In a new survey, nearly half say the science of global warming is unclear.
For a relatively small country (population-wise) of 36 million, Canada has arguably punched above its weight when it comes to scientific discoveries. It was a Canadian who co-discovered insulin, and a team here who figured out how "ghost particles" called neutrinos swap identities as they zoom from the Sun to Earth. We've pioneered AI. The list goes on.
When it comes to scientific literacy, though, Canadians are not doing so hot, according to a new survey. Released Monday by the Ontario Science Centre in Toronto to coincide with the start of Science Literacy Week, it shows that a shocking number say they don't necessarily believe in climate change, or trust that vaccines do not actually cause autism.
The online survey of a representative sample of 1,514 Canadians, conducted by the polling firm Leger, found that 43 percent think science is a "matter of opinion," and 33 percent believe they are "science illiterate."
Nearly half—47 percent—think the science of global warming is unclear, up from 40 percent last year. Twenty-four percent of Canadian millennials, more than any other age group, said vaccines are linked to autism, a claim that's been debunked again and again. And 52 percent of people think that GMOs are unhealthy, although there's no evidence of this.
A big problem that's made clear in this survey is that people are struggling to trust the media right now, including the science press. Seventy-nine percent of Canadians said they're worried that "fake news" is damaging the public perception of science (I'd agree with them there), and 31 percent "don't understand, believe in, or trust science reported in the news."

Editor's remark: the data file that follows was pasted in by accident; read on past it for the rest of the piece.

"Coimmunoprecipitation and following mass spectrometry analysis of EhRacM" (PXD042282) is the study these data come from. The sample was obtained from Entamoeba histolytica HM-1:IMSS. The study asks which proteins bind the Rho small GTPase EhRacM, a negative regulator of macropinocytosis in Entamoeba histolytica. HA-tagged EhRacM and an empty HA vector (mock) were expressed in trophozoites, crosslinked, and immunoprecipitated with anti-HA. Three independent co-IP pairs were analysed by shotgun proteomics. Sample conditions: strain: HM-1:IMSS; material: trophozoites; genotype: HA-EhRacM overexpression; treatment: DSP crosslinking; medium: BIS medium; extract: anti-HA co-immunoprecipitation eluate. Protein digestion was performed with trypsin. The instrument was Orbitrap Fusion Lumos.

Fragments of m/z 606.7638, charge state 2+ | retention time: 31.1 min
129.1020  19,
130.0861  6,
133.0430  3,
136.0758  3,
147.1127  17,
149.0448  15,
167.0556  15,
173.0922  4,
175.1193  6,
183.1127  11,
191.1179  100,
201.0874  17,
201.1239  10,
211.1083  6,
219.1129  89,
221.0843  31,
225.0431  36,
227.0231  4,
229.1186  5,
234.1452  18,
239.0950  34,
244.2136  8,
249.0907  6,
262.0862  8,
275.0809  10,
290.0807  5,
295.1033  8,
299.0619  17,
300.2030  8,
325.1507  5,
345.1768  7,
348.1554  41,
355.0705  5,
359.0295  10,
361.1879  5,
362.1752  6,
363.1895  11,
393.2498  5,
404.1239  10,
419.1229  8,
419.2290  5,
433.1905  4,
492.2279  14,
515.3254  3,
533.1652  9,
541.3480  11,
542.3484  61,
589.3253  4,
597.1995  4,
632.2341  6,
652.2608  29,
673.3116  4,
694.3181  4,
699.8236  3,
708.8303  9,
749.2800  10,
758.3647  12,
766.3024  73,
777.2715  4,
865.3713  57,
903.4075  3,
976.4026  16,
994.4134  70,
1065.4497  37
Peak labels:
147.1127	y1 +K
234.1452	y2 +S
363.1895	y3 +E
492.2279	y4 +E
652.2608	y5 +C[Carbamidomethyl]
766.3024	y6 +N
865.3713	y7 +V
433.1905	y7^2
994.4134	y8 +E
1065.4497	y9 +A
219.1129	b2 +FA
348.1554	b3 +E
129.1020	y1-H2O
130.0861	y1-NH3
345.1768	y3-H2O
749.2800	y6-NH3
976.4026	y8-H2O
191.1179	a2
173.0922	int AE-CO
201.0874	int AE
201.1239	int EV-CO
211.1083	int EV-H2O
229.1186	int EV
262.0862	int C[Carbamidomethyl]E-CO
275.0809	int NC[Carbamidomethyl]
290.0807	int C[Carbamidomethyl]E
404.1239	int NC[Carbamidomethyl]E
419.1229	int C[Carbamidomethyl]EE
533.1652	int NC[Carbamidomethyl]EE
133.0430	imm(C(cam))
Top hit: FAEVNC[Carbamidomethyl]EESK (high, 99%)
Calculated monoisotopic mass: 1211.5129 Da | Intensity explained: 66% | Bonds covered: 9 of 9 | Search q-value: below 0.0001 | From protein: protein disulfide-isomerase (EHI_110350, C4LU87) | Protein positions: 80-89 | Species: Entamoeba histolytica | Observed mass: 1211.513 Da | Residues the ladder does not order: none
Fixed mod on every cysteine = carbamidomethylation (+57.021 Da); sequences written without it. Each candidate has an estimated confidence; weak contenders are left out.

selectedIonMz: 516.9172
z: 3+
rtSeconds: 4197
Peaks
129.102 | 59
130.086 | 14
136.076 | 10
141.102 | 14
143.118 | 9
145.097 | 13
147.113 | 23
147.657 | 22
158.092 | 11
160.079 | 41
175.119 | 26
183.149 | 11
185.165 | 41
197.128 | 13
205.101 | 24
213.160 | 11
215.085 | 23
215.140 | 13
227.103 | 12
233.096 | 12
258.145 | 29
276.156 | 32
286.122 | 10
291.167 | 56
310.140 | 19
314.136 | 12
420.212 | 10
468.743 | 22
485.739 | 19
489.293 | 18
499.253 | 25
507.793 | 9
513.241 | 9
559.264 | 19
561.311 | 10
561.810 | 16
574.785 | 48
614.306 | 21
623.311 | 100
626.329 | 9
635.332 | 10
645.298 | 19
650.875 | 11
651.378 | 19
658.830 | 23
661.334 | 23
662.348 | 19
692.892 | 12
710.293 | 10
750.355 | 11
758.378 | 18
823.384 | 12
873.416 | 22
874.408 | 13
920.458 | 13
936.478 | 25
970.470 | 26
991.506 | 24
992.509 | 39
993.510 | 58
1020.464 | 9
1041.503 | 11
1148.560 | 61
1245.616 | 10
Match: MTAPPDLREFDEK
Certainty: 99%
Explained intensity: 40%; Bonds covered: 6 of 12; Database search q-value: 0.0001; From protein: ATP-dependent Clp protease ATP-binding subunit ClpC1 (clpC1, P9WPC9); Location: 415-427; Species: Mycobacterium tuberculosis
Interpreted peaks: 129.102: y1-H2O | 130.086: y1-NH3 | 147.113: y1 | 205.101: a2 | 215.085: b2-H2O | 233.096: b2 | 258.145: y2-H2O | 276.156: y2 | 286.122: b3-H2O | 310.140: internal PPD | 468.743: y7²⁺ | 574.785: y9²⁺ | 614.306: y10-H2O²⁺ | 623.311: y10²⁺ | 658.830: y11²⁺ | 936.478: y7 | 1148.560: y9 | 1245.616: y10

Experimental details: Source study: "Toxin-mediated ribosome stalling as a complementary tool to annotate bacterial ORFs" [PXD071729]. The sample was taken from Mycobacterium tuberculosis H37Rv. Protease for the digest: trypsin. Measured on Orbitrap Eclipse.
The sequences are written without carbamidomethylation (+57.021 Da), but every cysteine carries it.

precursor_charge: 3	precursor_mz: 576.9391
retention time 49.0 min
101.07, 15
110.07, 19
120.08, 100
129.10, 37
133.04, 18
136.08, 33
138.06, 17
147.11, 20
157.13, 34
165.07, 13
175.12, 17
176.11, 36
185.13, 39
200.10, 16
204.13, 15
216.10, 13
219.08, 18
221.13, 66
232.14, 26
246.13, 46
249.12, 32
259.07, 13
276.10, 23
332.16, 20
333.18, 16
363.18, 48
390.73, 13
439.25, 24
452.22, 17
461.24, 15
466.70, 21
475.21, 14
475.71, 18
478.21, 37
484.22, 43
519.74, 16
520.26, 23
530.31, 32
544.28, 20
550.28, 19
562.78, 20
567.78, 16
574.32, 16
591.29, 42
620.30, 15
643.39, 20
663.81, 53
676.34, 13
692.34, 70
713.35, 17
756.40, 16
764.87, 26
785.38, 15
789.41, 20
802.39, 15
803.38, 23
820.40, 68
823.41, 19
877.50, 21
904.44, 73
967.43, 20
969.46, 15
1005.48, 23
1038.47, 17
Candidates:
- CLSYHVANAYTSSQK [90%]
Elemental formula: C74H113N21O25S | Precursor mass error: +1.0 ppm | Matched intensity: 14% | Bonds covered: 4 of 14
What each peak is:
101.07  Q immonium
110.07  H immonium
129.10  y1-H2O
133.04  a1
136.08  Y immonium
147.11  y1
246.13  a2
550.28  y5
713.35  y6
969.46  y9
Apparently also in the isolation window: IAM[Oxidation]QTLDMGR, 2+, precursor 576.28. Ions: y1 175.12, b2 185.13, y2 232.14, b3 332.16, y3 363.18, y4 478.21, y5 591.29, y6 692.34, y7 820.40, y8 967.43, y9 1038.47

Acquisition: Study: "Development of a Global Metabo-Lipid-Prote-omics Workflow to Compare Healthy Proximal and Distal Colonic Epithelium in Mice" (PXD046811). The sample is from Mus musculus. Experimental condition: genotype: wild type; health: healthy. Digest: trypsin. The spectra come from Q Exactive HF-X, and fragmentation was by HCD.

About seven in 10 think science is selectively reported to support media objectives, while a majority also believes science news can be spun in support of political motives.
The good news, for the Ontario Science Centre at least, is that the majority of respondents said they still trust science centres, museums, and scientists when they talk about science.
Given the challenges we're facing, from climate change and a melting Arctic to the risk of global pandemics, or workplace automation, it's arguably more important than ever to have a basic understanding of science, and trusted sources to learn about it. In the survey, 82 percent of Canadians said they still want to learn about science, so all is not lost.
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